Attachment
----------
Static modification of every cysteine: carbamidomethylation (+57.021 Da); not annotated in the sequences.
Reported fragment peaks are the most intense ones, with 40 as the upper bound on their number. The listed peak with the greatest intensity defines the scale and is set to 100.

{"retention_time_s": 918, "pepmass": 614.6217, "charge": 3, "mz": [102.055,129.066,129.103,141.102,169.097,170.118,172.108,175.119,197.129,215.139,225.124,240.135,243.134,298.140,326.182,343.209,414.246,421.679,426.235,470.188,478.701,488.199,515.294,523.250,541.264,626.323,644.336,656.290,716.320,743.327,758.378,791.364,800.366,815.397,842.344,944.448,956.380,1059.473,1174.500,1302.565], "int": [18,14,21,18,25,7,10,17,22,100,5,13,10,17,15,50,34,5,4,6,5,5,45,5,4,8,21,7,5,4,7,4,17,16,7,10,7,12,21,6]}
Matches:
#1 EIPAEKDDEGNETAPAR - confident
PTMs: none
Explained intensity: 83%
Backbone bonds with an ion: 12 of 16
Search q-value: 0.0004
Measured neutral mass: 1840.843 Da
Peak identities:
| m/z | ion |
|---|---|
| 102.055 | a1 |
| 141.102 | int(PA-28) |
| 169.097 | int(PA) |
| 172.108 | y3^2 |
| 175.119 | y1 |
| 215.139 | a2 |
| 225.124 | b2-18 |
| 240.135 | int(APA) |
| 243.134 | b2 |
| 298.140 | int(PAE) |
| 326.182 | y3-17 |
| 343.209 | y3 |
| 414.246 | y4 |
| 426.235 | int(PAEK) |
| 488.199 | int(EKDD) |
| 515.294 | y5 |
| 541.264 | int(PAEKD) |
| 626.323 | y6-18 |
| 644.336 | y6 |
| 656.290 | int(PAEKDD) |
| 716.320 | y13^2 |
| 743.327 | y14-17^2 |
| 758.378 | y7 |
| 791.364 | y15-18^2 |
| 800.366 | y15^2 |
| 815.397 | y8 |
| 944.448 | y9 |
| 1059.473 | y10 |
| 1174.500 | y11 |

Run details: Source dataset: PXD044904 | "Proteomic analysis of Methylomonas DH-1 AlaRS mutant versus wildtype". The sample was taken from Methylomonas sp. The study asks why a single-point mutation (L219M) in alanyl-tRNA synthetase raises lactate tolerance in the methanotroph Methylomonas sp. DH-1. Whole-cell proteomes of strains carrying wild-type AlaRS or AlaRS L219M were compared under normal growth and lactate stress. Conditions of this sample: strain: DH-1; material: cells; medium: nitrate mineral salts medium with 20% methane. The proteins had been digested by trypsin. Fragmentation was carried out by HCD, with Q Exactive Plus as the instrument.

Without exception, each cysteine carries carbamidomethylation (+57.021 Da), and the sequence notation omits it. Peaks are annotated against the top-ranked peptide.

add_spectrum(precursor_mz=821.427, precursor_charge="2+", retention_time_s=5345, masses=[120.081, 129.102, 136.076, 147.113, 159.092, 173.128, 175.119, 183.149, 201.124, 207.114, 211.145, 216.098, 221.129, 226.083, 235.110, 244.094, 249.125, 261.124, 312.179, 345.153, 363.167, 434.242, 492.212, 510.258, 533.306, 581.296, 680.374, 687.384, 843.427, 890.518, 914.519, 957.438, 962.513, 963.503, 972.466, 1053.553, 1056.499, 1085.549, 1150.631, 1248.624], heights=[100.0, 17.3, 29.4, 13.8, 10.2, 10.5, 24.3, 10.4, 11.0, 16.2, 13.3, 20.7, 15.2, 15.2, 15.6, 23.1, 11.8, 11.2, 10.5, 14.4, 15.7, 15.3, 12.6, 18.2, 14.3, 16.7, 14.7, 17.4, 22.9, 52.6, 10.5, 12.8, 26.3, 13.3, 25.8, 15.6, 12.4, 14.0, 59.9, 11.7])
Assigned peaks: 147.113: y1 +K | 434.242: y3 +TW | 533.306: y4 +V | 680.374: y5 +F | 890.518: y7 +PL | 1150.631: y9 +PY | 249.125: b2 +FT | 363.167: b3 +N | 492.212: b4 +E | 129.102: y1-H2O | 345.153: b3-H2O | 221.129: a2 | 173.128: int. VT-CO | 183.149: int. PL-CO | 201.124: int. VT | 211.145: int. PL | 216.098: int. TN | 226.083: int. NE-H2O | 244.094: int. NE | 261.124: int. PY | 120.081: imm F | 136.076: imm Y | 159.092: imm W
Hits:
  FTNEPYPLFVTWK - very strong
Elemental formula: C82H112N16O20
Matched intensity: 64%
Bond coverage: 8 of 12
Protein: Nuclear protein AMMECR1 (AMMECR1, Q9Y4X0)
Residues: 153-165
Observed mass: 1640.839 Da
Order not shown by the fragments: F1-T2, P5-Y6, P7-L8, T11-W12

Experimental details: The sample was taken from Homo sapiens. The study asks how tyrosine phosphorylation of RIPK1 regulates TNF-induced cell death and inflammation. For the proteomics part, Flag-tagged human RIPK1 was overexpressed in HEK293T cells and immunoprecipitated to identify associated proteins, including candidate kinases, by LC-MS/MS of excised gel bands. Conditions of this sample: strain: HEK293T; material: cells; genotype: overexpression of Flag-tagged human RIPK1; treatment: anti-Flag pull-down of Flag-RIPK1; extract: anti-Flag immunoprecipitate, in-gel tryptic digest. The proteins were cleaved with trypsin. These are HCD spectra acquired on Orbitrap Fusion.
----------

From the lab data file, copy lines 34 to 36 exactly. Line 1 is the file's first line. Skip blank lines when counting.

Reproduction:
| 716.320 | y13^2 |
| 743.327 | y14-17^2 |
| 758.378 | y7 |